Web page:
In 1793 President George Washington laid the cornerstone of the United States Capitol. This event initiated the construction of a building which the statesmen and political leaders of the day hoped would be a grand monument to the democratic ideals of the young nation. To the extent that this first national government building in the Capital City achieved its lofty objective was due to the creativity and vision of Benjamin Latrobe. He served as architect of the United States Capitol from 1803 to 1813 and again from 1815 to 1817.
Several notable paintings and portraits decorate the walls of the President's House of Dickinson College. Two favorites are the portraits hanging in the living room, of John McClintock and his first wife, Caroline Augusta.
The portraits were given to the College by the Longacre family of Philadelphia, descendants of Caroline Augusta. Caroline's portrait was painted by Theodore Pine in 1850, when Caroline was thirty-six. Who painted John, and the year are unknown, but the work seems to have been done between 1836, when the McClintock's were married and 1850, when Augusta died.
As a young adult John McClintock was described by his friend and biographer, George R. Crooks, in the following way:
In person he was of medium height, florid in complexion, alert in movement, and winning in manner. His voice, though not of great compass, was melodious, and his bearing graceful. A stranger, seeing him for the first time, was struck at once with the large size of the head, and the almost spherical roundness of the forehead. His facility in the acquisition of knowledge ... gave him the assurance of rapid success.1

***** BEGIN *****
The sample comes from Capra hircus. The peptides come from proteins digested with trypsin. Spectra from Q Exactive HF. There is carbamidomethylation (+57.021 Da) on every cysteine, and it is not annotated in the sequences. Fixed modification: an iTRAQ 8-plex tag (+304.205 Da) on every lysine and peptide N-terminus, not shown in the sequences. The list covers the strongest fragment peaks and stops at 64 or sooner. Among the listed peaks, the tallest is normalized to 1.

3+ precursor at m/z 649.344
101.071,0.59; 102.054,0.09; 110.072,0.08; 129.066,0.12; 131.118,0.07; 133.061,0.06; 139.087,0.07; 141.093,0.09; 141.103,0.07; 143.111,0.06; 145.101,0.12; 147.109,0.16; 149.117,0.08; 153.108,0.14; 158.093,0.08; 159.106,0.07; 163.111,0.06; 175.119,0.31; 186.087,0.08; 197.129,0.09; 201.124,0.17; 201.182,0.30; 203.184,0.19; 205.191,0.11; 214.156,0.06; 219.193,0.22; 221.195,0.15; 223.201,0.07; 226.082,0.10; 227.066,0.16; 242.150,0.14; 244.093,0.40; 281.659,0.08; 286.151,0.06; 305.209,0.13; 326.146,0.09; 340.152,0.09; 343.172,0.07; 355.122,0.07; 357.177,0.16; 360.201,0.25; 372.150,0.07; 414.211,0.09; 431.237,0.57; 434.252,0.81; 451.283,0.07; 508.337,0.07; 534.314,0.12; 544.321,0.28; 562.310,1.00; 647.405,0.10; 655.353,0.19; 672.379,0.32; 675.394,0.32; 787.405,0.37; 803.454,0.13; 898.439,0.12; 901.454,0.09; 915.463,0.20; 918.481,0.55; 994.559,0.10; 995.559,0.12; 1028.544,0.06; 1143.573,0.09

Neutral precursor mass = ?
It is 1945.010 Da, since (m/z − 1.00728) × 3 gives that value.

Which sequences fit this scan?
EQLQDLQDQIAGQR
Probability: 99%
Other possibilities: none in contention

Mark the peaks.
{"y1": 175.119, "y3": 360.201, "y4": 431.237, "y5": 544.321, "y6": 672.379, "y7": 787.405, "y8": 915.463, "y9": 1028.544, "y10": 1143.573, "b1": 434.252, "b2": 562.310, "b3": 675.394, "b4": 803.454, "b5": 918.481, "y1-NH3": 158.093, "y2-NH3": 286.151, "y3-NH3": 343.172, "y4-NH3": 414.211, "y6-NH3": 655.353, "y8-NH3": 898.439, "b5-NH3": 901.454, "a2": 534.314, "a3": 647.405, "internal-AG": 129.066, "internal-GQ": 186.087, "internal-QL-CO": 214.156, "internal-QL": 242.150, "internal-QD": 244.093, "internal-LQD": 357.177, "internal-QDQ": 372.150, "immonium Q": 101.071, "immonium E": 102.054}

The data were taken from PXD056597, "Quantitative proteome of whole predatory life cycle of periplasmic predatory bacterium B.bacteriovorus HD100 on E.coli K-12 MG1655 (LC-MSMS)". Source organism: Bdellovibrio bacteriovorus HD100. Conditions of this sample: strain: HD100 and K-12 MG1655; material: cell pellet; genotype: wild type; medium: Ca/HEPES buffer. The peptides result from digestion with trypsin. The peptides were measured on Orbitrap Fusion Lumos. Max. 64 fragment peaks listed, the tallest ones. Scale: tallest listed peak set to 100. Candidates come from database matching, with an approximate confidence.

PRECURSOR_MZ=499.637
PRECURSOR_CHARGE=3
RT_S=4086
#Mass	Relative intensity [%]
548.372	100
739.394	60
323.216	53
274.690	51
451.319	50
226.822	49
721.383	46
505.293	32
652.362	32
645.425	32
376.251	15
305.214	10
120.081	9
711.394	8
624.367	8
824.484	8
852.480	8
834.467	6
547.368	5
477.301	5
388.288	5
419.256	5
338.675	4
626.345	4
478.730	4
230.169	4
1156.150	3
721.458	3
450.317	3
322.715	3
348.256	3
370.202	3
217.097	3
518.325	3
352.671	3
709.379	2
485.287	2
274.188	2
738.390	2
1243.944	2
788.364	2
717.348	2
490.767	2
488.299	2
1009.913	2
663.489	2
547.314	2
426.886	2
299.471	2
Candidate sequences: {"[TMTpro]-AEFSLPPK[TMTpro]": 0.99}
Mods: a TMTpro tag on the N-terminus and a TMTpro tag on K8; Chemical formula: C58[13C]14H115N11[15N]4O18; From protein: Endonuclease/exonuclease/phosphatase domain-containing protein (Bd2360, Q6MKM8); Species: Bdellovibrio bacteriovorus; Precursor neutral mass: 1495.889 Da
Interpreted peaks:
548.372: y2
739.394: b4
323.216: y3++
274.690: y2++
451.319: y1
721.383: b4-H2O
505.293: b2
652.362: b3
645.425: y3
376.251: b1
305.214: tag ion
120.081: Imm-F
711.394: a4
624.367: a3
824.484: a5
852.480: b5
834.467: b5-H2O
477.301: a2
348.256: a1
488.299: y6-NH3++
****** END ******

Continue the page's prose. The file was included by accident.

John McClintock was a highly intelligent, industrious, and religious man who served as a distinguished member of the Dickinson faculty for eleven years and who made his mark on the town of Carlisle. A brief sketch of his life and accomplishments provide insight to the nature of college life in the 1830s and 1840s, the influence of religion, and how the college and the town of Carlisle were coping with the major issue of the day: slavery.
John McClintock arrived in Carlisle in summer of 1836, as an assistant professor of mathematics. Dickinson was lucky to attract him: he also had an offer for a full professorship from LaGrange College in Alabama, and that school gave him a choice of teaching either mathematics or languages. He chose Carlisle, primarily because of its location near his hometown of Philadelphia. He was only twenty-two years old and had already packed years of study and hard work into his brief life. In fact, he had worked so strenuously as a Methodist minister that he was forced by poor health to resign his post and find an easier way to make a living.
What drove him to work so hard as to jeopardize his health permanently by the age of twenty-two? The answer seems to be family values, his own insatiable desire for knowledge, and a deep belief in God. John was born in 1814, of parents who had only a few years before immigrated from Ireland and settled in Philadelphia. His parents, John and Martha, were active members of St. George's Methodist Episcopal Church. The church was a center of social and religious life for tl1e entire family.
McClintock's formal education began when he was eight. As a student in the Grammar School of the University of Pennsylvania, he studied Latin and Greek under a Dr. Wylie, one of the most distinguished Greek scholars of the day. However, his school days did not last long. At age fourteen, he reluctantly went to work in his father's city goods store. He missed the challenge of the classroom. He wrote to one friend, "Many a scolding have I suffered for sales made below cost, while my mind was wandering to the scenes I had so deeply studied in the Songs of Anacreon or the Aeneid of Virgil."2 When he was sixteen John moved on to another job. With the help of his father, he secured a position as bookkeeper in the Methodist Book Concern in New York. There he worked under the supervision of the Reverend Dr. John Emory, and began a friendship that had great impact on his life.